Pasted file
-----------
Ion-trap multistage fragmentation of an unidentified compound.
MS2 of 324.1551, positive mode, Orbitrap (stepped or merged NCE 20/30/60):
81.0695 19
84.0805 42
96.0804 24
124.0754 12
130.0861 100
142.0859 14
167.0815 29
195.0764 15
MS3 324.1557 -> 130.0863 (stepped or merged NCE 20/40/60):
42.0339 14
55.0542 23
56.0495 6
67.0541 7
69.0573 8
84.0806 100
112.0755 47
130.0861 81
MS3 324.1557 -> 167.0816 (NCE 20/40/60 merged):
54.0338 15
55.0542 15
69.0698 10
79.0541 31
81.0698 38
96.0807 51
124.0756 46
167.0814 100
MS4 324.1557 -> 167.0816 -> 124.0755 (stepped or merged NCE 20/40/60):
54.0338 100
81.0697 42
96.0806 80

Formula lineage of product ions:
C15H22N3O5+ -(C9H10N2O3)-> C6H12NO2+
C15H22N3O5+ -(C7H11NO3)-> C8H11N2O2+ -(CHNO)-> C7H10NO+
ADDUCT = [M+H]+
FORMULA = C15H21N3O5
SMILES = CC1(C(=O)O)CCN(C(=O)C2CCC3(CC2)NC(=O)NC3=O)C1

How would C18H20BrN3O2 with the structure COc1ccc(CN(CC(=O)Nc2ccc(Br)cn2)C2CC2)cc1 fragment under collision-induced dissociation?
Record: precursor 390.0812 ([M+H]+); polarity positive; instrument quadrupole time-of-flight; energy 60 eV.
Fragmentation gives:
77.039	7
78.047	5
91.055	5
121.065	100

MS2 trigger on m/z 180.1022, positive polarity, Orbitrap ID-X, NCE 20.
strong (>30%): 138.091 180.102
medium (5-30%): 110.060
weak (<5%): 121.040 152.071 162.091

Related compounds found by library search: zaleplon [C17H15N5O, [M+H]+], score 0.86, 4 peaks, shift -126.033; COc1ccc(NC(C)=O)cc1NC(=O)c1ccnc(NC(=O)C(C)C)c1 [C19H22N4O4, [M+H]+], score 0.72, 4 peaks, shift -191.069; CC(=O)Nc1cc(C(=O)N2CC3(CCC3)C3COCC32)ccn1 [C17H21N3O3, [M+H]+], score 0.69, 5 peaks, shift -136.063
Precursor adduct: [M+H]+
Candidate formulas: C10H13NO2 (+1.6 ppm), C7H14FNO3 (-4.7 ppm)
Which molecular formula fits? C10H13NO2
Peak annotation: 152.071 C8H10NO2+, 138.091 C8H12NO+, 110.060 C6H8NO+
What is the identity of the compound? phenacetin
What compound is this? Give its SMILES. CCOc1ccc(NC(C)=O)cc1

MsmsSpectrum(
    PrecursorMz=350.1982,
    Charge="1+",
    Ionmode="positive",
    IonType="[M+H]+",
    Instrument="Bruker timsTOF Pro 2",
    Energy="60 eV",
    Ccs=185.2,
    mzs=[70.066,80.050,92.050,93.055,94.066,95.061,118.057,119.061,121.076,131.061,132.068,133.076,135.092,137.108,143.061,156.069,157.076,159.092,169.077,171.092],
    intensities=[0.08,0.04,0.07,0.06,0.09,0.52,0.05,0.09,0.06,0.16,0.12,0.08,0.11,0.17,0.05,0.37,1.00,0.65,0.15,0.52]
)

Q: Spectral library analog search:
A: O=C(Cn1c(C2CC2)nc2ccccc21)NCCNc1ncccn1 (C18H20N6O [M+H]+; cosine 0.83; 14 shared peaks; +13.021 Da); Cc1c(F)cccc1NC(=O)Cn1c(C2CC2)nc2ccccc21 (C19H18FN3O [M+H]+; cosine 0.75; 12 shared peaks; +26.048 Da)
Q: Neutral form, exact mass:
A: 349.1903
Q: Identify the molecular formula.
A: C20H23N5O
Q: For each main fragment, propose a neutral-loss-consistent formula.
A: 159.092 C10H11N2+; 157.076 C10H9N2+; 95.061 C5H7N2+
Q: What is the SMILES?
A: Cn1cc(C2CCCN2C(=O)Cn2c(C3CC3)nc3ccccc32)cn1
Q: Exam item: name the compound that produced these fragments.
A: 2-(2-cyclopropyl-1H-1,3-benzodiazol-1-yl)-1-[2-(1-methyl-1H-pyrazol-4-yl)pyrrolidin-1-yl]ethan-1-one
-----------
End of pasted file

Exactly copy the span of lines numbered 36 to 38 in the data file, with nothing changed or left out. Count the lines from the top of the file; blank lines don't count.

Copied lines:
ADDUCT = [M+H]+
FORMULA = C15H21N3O5
SMILES = CC1(C(=O)O)CCN(C(=O)C2CCC3(CC2)NC(=O)NC3=O)C1